So you decided to start charting your menstrual cycles! Congrats! It’s a big step.
Deciding to come off the pill in favor of learning the fertility awareness method can be terrifying. It was hard for me to wrap my head around the idea that I wasn’t fertile all the time, but once I started charting my cycles I gained a much better perspective of what was happening down there. After at least 10 years of keeping track of my fertile signs it is a habit that I don’t even think about that much anymore. It’s just part of what I do now. I have used the fertility awareness method for birth control (in combination with barrier methods and withdrawal) and I used it when I was trying to conceive, and it’s much easier than you think once you start paying attention.
I started charting my cycles before smartphones and cool apps, so when I started I used homemade excel spreadsheets that were inspired by the charts in Toni Wechler’s Taking Charge of your Fertility. I now use the Kindara app to chart my fertile signs, and I love it. I can customize the settings to my liking and I can turn off the ‘fertility predictor’ settings. I definitely don’t rely on an app to tell me when I’m fertile but I use it to record all of my observations from day to day.
Remember to rely on what you see today – not what you saw last month!
The key to using the fertility awareness method effectively whether you want to try for pregnancy or avoid pregnancy is focusing on what you actually observe. In spite of all the ovulation calculation predictor apps and website calendars, the fertility awareness method is based on day to day observations. Instead of using predictor tools to guess what days will be fertile fertility awareness involves using daily observations to determine fertility each day of the cycle.
Ditching the whole prediction idea is hard especially when there is so much information that has programmed women everywhere to think all of our cycles should follow a typical 28 day cycle pattern where ovulation happens on day 14. The key to using fertility awareness is learning to observe and make note of the fertile signs you observe each day. This takes out the guess work and reliance on prediction and lets you live in the now based on what is actually happening in your body on any given day.
The 3 main fertile signs to observe are cervical mucus, basal body temperature, and cervical position
1. Cervical Mucus
The key to understanding your cervical mucus pattern is to get into the habit of checking for cervical mucus every day. It sounds like a big time commitment, but one way to make it easier is to check whenever your pants are down! When you go to the bathroom your pants are down anyways, so may as well make the most of it. When I first started charting I used to check internally but I found it to be confusing because there was always some degree of dampness in the vagina and I found it difficult to determine whether or not I was observing cervical mucus or not.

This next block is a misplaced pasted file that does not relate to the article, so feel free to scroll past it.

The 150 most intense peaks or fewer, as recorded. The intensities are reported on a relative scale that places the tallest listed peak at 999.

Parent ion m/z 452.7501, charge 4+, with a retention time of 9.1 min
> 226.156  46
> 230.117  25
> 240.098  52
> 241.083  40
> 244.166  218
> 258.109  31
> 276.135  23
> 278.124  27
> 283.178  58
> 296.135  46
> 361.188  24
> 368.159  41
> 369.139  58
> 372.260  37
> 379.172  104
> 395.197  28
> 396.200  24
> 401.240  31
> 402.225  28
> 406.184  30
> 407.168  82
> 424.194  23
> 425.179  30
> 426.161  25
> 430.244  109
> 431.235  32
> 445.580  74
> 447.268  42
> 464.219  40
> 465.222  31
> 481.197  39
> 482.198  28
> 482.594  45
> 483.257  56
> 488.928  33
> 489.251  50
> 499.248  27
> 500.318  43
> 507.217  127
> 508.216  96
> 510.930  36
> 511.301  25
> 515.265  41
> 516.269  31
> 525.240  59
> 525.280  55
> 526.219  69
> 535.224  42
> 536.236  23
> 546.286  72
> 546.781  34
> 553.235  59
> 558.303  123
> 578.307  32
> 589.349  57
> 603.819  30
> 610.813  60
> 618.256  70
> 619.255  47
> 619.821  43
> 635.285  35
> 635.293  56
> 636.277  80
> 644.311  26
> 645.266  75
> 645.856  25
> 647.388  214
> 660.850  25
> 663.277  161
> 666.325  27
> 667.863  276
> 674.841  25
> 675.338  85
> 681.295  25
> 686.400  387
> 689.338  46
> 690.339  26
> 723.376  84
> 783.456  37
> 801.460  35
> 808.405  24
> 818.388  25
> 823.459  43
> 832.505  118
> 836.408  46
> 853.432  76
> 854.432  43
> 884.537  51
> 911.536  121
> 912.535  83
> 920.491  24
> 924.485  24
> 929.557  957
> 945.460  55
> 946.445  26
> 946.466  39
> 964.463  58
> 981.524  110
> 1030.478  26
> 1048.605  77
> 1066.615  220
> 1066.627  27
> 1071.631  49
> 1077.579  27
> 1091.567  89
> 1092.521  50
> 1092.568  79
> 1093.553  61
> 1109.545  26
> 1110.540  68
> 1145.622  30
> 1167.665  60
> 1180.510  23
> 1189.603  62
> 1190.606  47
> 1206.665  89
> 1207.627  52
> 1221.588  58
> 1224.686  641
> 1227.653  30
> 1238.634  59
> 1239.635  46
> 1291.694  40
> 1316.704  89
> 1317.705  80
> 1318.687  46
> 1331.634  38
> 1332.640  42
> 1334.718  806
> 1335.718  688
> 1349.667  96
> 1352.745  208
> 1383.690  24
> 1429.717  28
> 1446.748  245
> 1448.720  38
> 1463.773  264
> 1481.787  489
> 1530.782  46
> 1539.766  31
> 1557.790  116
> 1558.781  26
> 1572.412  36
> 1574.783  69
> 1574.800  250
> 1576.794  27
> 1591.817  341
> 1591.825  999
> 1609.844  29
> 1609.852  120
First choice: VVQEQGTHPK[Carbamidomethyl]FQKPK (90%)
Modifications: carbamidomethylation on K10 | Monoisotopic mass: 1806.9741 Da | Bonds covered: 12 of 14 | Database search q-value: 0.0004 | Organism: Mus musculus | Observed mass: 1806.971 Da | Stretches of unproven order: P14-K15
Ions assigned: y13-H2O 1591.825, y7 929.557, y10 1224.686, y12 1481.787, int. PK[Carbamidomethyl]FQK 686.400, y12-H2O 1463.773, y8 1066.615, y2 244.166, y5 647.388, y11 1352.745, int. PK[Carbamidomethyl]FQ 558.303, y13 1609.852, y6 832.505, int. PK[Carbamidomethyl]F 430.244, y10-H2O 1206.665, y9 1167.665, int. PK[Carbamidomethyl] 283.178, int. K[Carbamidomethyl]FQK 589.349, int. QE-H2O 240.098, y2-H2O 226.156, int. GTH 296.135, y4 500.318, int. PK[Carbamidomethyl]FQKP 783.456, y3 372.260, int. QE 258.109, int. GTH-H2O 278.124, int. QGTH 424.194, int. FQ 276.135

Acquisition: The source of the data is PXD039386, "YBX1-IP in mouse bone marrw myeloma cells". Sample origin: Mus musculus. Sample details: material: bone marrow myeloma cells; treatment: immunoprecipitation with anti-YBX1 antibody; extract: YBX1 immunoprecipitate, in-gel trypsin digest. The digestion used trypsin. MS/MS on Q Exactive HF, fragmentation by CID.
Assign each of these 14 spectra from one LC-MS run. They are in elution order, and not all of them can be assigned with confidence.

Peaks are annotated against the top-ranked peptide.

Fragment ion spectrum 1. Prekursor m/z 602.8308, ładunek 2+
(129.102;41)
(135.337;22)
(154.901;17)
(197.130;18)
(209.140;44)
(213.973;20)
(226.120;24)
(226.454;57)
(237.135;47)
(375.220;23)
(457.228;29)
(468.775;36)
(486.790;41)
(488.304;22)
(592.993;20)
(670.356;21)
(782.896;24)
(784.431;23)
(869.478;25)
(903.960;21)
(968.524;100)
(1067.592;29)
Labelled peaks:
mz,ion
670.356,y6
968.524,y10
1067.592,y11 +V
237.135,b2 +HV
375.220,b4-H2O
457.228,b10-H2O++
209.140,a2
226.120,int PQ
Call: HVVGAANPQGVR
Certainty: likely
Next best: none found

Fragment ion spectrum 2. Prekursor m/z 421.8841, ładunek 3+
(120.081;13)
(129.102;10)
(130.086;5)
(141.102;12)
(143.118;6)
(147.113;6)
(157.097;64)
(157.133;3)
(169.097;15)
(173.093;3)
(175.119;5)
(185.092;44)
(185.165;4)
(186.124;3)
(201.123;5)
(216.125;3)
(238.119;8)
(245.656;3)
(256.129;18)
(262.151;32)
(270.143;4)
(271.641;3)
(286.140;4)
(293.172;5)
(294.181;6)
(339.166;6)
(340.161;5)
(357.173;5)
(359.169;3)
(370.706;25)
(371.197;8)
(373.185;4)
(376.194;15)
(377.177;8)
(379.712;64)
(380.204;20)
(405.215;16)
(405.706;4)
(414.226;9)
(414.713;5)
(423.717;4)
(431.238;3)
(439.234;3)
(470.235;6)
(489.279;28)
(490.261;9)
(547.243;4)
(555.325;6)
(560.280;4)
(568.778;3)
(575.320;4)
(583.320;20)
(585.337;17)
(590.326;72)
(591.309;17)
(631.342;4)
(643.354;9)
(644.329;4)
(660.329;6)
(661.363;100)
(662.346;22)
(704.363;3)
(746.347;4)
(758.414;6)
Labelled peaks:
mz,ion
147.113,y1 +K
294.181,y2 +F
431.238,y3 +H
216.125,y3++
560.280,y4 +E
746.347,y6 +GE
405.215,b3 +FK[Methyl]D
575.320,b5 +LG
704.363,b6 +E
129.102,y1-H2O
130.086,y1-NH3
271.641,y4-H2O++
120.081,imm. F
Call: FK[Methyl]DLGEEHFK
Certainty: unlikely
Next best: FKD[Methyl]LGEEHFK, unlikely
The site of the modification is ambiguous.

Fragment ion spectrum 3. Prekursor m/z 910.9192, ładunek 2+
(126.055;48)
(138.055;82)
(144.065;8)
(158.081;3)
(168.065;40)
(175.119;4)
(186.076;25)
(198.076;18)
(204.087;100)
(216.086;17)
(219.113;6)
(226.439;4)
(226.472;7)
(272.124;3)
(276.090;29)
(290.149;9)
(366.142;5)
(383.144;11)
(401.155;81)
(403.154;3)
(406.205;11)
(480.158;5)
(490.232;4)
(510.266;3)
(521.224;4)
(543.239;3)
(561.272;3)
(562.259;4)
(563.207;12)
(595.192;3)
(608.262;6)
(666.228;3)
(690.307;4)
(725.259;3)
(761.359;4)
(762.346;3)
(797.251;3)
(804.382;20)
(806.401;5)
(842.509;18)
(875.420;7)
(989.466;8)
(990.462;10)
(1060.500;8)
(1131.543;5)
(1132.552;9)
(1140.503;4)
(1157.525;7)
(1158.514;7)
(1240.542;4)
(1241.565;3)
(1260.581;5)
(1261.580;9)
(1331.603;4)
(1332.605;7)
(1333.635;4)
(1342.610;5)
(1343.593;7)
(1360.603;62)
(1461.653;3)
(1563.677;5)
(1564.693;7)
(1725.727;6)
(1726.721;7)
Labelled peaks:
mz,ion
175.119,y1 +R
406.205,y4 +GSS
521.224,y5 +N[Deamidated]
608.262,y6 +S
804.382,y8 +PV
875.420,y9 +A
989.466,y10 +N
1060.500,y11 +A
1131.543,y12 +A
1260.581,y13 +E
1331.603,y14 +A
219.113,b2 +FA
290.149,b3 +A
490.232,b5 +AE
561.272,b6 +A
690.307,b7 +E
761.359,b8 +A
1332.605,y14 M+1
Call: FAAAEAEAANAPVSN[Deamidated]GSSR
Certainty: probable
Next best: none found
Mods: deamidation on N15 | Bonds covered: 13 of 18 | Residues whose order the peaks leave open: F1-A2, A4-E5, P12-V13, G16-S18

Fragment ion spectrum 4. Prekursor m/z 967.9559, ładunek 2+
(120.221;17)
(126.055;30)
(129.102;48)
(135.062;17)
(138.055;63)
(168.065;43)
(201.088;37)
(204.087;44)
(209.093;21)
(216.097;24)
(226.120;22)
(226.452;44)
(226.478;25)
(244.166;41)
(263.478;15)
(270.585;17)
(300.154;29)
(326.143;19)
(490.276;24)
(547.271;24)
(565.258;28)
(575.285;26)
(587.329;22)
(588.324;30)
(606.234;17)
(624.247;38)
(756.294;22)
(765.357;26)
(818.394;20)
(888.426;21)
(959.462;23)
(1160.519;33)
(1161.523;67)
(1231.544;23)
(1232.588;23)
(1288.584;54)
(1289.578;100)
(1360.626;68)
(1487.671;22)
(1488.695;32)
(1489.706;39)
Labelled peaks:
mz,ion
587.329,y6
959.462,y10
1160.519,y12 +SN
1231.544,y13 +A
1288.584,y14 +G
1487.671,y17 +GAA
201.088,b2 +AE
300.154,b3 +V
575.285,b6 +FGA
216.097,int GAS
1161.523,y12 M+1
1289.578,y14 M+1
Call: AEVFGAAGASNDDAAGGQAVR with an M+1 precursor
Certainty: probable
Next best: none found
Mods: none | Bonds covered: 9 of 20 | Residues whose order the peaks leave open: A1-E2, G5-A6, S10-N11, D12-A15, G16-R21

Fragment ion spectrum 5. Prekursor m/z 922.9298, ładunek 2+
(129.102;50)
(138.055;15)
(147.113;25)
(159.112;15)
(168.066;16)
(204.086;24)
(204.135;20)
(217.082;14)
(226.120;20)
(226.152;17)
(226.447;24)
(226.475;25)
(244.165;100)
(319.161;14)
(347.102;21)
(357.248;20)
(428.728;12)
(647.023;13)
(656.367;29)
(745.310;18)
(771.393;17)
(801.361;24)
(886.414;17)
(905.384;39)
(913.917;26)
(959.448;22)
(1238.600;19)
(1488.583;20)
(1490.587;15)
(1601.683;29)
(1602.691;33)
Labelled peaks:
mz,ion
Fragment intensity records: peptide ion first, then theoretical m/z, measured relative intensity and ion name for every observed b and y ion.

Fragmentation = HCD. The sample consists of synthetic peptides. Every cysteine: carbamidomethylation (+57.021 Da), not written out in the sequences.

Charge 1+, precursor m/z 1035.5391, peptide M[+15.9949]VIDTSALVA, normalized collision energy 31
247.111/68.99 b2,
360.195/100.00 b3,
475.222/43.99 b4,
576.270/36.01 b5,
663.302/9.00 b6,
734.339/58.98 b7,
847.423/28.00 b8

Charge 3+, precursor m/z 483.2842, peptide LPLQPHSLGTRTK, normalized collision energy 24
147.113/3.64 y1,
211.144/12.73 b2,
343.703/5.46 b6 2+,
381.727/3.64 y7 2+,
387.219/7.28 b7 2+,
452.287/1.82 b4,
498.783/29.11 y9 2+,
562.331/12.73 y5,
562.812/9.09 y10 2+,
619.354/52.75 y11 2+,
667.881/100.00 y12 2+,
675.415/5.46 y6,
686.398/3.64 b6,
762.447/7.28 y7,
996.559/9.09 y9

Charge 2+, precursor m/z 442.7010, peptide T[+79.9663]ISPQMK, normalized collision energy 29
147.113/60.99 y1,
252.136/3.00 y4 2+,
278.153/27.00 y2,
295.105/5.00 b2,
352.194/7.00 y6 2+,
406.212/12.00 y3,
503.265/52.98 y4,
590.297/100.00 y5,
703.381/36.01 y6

What’s the best way to check?
- Use a piece of toilet paper folded flat as your observation tool
- Gently wipe from front to back making sure the toilet paper passes over your perineum. Do this whenever your pants are down! Once before you pee or poo and once after (after you pay dry).
- When you wipe pay attention to the sensation you feel as you wipe across the perineum. Is the sensation dry, smooth, or slippery?
- Look at the paper. What do you see? Is there any cervical mucus present? If so, is it creamy like lotion, is it clear like egg whites? Is the paper dry? Is it shiny? Is there enough for you to pick up and examine between your fingers?
- If there is cervical mucus present touch it and pick it up if you can. How much is there? If it is creamy is there any stretch? If it is egg white texture how far can you stretch it between your fingers?
What are some of the different types of cervical mucus you may observe?
- Dry – in a healthy cycle there are several days when no cervical mucus is present.
- Creamy – cervical mucus may have a lotion-like texture and color
- Egg white – there may be lots or a little, the cervical mucus is clear and stretchy like egg whites
- Wet – the cervical mucus may have such a high water content that it is very wet and you can’t even pick it up. You’ll observe a slippery sensation when you wipe from back to front!
All cervical mucus is fertile, so if you observe cervical mucus you are fertile on that day plus 3 days after.
Putting it all together
When trying to conceive you may want to make the distinction between peak cervical mucus (egg white and stretchy) and non-peak mucus (creamy/pasty), because having sex when peak cervical mucus is present will optimize your changes of conception. When trying for a baby you want to have sex on the days you see the egg white, wet, slippery, peak cervical mucus, as well as the days you observe ANY cervical mucus at all, but the emphasis is on the days with peak quality cervical mucus.
When trying to avoid pregnancy it is important to remember that all days that you observe cervical mucus are fertile days, AND the three days following the last day you observed cervical mucus are also considered fertile. During the fertile days a barrier method can be used, or you can engage in creative alternative sex practices (i.e. oral sex) that do not involve semen coming into contact with the vulva/vagina, or a couple can abstain during those days. Whatever works.
The important takeaway is ALL CERVICAL MUCUS IS FERTILE! If you see cervical mucus, then you are fertile that day + 3 days after. Sperm can live in the body for 3-5 days when cervical mucus is present.
In a healthy cycle you may observe a cervical mucus pattern that begins with menstruation, followed by dry days, then you may notice a progression from sticky/pasty to creamy, then egg white, then dry until menstruation happens again. After getting into the habit of observing cervical mucus for a few cycles it gets easier to differentiate between the different types!